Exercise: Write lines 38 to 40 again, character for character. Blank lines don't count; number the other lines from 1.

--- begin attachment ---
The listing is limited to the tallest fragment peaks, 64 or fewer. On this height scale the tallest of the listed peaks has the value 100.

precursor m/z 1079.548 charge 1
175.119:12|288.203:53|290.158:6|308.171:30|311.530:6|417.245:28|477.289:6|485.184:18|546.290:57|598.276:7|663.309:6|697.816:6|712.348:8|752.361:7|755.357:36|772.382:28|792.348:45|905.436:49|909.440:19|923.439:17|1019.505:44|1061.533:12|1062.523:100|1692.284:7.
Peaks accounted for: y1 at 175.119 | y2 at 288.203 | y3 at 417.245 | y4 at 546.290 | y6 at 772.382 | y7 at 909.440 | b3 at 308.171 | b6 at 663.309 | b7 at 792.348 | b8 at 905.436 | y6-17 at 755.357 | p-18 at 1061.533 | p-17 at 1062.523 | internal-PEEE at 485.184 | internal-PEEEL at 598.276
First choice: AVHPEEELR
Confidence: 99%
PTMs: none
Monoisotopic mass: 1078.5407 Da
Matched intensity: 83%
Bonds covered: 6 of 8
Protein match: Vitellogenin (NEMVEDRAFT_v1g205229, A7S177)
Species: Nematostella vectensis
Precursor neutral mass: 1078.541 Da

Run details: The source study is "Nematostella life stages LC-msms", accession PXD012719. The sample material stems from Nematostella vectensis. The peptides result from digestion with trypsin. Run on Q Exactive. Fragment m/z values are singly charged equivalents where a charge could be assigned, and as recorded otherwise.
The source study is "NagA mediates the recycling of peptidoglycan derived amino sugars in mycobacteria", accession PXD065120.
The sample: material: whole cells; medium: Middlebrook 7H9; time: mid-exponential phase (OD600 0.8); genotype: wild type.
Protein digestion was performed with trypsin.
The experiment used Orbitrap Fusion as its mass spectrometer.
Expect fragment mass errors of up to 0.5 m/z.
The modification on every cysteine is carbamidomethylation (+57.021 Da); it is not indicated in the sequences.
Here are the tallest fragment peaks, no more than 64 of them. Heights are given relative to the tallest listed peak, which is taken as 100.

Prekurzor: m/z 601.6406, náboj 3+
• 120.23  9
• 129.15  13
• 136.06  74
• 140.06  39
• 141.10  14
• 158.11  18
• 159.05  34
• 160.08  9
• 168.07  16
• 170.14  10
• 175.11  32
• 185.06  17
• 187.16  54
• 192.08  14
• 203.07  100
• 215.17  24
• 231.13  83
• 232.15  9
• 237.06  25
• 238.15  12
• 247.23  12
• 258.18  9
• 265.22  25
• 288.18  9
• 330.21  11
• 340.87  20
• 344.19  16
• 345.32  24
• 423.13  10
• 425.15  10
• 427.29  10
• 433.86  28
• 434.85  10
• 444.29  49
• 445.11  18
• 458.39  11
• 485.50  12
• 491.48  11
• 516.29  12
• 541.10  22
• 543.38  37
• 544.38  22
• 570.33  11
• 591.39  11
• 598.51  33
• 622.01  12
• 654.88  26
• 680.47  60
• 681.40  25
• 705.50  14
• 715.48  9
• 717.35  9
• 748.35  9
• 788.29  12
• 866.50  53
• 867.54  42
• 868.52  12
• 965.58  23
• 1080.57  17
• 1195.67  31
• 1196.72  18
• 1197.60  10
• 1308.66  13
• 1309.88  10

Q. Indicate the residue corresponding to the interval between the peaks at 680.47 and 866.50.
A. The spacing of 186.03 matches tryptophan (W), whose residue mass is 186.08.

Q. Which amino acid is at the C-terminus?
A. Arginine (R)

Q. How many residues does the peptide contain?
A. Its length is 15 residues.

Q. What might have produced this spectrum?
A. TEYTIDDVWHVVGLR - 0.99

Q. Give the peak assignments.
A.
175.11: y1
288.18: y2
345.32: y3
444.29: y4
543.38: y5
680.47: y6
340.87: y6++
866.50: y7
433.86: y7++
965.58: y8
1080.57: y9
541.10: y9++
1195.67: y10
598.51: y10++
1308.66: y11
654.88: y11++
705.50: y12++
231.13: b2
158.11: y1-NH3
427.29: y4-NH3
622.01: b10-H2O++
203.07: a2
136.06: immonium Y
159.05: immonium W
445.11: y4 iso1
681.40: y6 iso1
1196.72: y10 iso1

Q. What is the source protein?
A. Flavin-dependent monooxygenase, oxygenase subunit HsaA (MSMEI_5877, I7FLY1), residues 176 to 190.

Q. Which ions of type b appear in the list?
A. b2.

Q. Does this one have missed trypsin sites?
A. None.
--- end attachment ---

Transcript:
• 215.17  24
• 231.13  83
• 232.15  9